It all started with some chapter leaders getting together on New Year’s Eve and seeing the way the numbers were going. We realized there’s been no conversation about any action by our union. So the MORE Caucus of the UFT put forward the idea of a sick-out. It would be a way for teachers to get together and take action to try to create some disruption to the system so that they’d have to address [the safety issues]. And hopefully by doing that, we could get some attention to the fact that there’s two systems at play right here — you have DOE central, which has been remote since the beginning of December, and then you have schools, which are essentially open at any cost.
So union members in our school had an emergency meeting, and it was pretty clear some action had to be taken. There were various concerns teachers had: “I have an immunocompromised child,” “I have a kid that’s under 12,” you know? And we know that even if you’re vaccinated, you could be spreading it too, and no one was talking about that. The news wasn’t talking about that. The DOE, the chancellor, the mayor — no one said anything about any of that.
I mean, literally every single one of our teachers has been exposed to a positive case this week. Every single person received extra test kits and went through the DOE’s Covid protocol. So it’s not like it was beyond the pale that, you know, these teachers would potentially [have to take sick time]. This is real, you know, so why are we here? Why are we in school? Why are we forcing everyone to go to school? If the protocols, if the truth is like all these teachers and all these kids are probably positive or exposed to positive cases and possibly spreading it to other people, why are we here right now?
About 97 percent of us voted. There were nine teachers who decided to go in. But everyone else agreed that something had to be done and that this was the most appropriate action. We were potentially putting a few things on the line if we were to continue it for multiple days. It could be a breach of contract. So some people were concerned about that, but I think the risks were outweighed by what was possible.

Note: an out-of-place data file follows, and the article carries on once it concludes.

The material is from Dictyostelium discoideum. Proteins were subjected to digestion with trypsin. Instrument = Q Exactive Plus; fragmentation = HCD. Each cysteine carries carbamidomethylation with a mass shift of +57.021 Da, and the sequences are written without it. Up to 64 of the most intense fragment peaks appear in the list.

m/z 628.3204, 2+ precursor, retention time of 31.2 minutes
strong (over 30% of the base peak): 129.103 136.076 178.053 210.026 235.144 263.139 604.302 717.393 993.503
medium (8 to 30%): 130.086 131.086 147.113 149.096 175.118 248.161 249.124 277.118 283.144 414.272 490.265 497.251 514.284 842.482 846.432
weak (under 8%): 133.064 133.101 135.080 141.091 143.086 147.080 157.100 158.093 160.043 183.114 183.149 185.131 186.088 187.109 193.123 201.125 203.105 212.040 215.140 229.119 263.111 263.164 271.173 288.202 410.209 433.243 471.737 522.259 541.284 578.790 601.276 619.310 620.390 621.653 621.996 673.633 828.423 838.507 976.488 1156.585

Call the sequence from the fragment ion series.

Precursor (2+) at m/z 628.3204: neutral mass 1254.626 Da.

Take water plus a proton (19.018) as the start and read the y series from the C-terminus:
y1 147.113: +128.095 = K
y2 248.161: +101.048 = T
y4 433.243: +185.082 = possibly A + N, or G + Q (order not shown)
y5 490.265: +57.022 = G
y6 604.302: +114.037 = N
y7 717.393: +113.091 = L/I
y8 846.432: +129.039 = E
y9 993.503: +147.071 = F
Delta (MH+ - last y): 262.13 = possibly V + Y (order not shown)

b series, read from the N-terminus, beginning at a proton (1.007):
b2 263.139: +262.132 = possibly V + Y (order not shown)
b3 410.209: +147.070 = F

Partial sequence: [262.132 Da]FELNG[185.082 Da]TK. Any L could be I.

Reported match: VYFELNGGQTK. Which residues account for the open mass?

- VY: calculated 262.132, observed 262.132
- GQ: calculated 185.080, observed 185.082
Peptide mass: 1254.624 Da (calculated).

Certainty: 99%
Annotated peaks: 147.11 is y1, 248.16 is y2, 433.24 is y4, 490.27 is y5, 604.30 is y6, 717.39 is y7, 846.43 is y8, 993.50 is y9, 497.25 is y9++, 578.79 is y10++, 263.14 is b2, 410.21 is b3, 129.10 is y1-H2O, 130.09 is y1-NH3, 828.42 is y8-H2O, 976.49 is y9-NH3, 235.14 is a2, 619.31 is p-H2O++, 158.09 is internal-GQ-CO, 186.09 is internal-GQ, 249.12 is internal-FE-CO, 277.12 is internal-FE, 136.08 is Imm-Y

They were punishing kids by stuffing them into potentially super-spreader situations. So to disrupt that, we decided to do our sick-out. And so it was to disrupt the power system and this inequity, and to minimize the risk to students, families, the community, and the teachers too.
We told our admin that we were going to do this. Not every chapter would probably do that, but we did, because our line of communication is pretty open. She’s pretty supportive and sympathetic to what we’re trying to do. And that helps her too, right? It helps her keep the place safe and keep the students safe. So we communicated and sent her a mass email at three o’clock. When we got out of school [on Monday], we all just scheduled an email that we weren’t going to be in school the next day.
At this point the principal tried to close the school. So this is where the power structure really gets ugly. Our mass sick-out, with her help, was in service of closing the school. But she could not do that because the DOE refused. The superintendent, Anita Skop, basically said, “No, no, no, no, not on my watch. You’re staying open.”
And then [our principal] sent it to central, who sent managers to the school to assist the principal and [substitute teachers] to the school to keep it open. But they didn’t take it as an opportunity to show leadership and take action on this really deadly virus. They just wanted to cover their asses. It was just damage control as soon as they found out this many people were gonna be gone.
And so when that day came and, and we were all gone, Amanda [the principal] was forced to open the school. Students were allowed to come to school, and 41 teachers were missing. Only nine teachers with licenses were there. So these high-up figures from the DOE brought these managers, these bureaucrats, people who had never been teachers, and they came with no teaching license. So they couldn’t even be in the room alone with students. They were not substitutes. These are people who were a complete waste of space in terms of helping get the school to educate. About 68 percent of students were there. So it was a completely wasted day.